The streets of St. Petersburg, Fla.’s Old Bayside and Marina neighborhood is the only stop on the Idemitsu Mazda MX-5 Cup Presented by BFGoodrich calendar where drivers and teams must contend with a temporary, barrier-lined racetrack.
And as 2021 Race 1 winner Selin Rollan reveals, if you want to be at the sharp end in this weekend’s doubleheader street fight, it’s very much a mental game.
“This track is tough because there are no simulators for it, so the most you can do before you head there is watch some video,” says 27-year-old Rollan, driver of the No. 87 Hixon Motor Sports machine. “It’s different to other tracks because you have to leave a little more margin on the table. For me, I can touch a mirror (to the wall) and that’s the limit. But what it takes to get there is so much more concentration.”
It’s not only the walls that make a difference around the downtown track, which also incorporates the runways of Albert Whitted Airport — it’s also the unrelenting nature of the layout.
“We never hit fifth gear and many of the corners are first gear,” notes Rollan. “And, it’s just 1.8 miles long — only half the distance of Daytona International Speedway’s road course — so there’s never a chance to mentally catch up. It’s exhausting.”
Rhythm, then, becomes all important.
“I’ve found the walls here in St. Pete before, and it’s not fun,” says Rollan. “So it’s important to keep a little bit in the tank mentally, at least through Race 1. In Race 2, you can take a bit more risk, but still, you never want to hit the wall.”
At a track where grid position takes on extra importance, the challenge is in finding the limit of the aforementioned margins quickly.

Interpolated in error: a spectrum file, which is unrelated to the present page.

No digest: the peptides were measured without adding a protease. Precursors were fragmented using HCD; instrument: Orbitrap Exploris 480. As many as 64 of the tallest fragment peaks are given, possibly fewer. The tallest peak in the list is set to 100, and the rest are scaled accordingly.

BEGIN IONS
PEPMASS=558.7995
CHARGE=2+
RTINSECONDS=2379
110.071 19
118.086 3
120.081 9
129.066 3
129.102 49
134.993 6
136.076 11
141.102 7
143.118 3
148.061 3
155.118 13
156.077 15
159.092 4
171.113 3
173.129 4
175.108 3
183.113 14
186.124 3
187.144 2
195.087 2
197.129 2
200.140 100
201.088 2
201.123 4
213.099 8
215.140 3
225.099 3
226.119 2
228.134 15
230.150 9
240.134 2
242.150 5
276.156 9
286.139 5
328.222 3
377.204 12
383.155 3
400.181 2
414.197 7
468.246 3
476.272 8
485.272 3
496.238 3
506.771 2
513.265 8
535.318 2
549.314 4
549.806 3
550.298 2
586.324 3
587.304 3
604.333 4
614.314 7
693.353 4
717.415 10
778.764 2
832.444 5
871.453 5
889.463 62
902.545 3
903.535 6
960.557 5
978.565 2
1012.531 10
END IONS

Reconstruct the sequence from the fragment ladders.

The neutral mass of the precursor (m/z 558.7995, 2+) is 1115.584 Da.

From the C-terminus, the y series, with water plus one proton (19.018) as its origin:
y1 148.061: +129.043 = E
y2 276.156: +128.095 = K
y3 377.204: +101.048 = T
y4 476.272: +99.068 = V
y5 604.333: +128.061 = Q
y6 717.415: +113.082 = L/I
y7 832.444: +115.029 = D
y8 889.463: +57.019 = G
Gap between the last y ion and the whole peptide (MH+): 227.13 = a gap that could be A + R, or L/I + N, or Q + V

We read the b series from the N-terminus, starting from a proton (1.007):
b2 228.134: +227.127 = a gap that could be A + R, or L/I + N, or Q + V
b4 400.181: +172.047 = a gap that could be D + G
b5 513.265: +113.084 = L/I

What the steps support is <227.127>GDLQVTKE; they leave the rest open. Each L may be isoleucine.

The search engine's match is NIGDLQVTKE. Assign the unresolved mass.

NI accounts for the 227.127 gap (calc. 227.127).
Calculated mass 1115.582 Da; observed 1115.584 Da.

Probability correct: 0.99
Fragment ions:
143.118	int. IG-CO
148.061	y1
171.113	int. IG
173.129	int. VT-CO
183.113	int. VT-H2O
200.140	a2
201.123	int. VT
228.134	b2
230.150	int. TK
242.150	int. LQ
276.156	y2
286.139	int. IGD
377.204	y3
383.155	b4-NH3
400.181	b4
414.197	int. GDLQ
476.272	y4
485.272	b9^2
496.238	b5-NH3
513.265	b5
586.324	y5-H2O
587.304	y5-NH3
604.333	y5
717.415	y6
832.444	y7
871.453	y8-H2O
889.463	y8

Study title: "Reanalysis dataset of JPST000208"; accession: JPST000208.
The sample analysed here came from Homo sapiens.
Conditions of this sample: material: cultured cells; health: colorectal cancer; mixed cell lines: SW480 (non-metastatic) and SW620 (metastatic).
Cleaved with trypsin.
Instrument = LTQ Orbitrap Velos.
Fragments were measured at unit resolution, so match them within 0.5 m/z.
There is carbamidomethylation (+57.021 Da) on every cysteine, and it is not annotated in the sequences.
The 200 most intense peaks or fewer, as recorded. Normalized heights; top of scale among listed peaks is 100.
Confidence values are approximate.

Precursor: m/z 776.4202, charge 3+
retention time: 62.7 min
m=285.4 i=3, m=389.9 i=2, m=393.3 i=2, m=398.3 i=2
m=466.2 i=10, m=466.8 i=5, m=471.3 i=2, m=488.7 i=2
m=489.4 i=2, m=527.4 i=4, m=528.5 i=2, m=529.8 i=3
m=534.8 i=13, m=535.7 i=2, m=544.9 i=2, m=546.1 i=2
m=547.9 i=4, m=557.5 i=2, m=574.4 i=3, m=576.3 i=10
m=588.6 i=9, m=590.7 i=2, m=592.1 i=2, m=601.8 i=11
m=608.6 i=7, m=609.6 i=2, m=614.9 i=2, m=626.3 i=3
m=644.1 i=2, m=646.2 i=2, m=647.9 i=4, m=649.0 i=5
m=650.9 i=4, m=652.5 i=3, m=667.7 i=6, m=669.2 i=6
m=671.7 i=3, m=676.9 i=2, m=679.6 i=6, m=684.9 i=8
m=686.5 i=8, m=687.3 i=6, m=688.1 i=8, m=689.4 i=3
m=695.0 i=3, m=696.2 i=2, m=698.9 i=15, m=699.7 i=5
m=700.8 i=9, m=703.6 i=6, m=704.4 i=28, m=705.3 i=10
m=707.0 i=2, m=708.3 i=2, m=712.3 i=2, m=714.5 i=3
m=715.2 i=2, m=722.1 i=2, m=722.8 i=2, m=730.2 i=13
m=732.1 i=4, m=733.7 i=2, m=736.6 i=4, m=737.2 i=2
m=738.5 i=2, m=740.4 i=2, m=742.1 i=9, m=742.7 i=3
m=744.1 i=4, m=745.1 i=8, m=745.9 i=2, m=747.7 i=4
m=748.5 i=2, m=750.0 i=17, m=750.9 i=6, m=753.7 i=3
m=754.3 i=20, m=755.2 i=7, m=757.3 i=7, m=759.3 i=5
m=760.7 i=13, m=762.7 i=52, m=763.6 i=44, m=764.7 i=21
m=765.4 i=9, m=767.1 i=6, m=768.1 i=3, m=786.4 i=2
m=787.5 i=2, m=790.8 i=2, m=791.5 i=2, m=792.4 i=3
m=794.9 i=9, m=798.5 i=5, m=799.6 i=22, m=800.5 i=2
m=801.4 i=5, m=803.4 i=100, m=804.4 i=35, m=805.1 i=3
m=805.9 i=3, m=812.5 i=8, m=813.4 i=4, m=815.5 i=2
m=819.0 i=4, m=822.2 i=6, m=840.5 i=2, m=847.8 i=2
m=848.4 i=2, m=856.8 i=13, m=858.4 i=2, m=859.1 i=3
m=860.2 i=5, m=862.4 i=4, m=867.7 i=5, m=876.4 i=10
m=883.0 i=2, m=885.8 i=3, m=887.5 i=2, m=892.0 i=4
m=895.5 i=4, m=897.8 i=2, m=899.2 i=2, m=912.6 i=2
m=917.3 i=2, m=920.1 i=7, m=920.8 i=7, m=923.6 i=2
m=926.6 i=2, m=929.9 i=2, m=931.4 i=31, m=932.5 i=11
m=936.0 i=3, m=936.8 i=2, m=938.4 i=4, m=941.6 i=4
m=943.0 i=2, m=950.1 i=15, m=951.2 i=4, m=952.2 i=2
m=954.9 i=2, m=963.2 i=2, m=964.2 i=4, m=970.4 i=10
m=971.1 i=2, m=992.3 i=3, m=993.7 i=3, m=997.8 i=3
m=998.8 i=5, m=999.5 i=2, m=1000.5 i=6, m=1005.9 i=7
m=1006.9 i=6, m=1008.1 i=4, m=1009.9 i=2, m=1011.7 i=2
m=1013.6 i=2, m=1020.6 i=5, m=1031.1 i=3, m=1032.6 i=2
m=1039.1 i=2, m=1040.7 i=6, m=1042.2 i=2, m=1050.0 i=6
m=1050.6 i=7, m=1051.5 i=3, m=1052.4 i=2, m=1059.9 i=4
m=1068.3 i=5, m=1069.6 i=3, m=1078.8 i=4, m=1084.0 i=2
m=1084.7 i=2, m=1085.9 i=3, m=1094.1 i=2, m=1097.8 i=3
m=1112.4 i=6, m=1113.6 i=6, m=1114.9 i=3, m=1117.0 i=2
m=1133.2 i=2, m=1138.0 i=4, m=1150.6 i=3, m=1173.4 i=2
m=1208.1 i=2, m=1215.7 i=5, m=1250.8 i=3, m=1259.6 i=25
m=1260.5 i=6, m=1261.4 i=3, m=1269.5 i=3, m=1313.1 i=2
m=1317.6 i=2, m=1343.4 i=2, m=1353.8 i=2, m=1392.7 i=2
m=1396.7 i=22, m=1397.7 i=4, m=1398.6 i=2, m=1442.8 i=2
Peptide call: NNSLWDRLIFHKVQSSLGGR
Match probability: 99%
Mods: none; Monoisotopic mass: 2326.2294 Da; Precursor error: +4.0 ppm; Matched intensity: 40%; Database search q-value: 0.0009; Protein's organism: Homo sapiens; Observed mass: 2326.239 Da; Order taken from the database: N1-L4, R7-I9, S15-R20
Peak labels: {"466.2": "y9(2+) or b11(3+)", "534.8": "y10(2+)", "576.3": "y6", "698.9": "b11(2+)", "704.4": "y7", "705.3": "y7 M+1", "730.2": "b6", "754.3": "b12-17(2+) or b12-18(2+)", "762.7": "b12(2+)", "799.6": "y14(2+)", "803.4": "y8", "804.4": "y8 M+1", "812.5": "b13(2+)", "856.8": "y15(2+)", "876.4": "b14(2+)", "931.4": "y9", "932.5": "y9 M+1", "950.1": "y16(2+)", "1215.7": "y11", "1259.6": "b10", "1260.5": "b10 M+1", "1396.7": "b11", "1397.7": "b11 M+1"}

“This is my third time here, and I’ve been quick every time, so I’ve got the hang of it,” adds Rollan, a keen private pilot who lives in Orlando and often flies into Albert Whitted Airport for lunch at the Hangar Restaurant. “I definitely want to be starting in the first two rows, and that means qualifying is key here. Track position is important also, because the conditions are hard on the car. We’re grouped more tightly here, the weather is hot and there’s not a lot of airflow, so engine temps and brake fade really can play a factor — and that also plays into the huge mental role, because you do have to take care of the car more than maybe elsewhere else.”
When it comes to race time, the mental game really needs to step up. The tight nature of the track and the menace of walls is ever present, but with the right approach they can also become an advantage.
“Race craft really becomes crucial here,” explains Rollan. “It’s low speed and there’s not much opportunity for drafting and passing. So, getting into the head of the person in front of you is a viable tactic. If you can stay on their bumper, you’re probably faster, so that’s when you start moving around a bit behind to force a mistake to gain a position, rather than relying on pure speed.”
A packed field of Mazda MX-5 cars around the streets of St. Pete is sure to provide a steady stream of thrills and incidents. Whoever can hold it together under foot and in the head will be a potential winner in a race where almost anything can happen.
Race 1 of the Idemitsu Mazda MX-5 Cup’s St. Pete doubleheader is set for 4:40 p.m. ET on Friday, Feb. 25, with Race 2 going green at 10:00 a.m. ET on Saturday, Feb. 26. Both races will be streamed live here at RACER.com.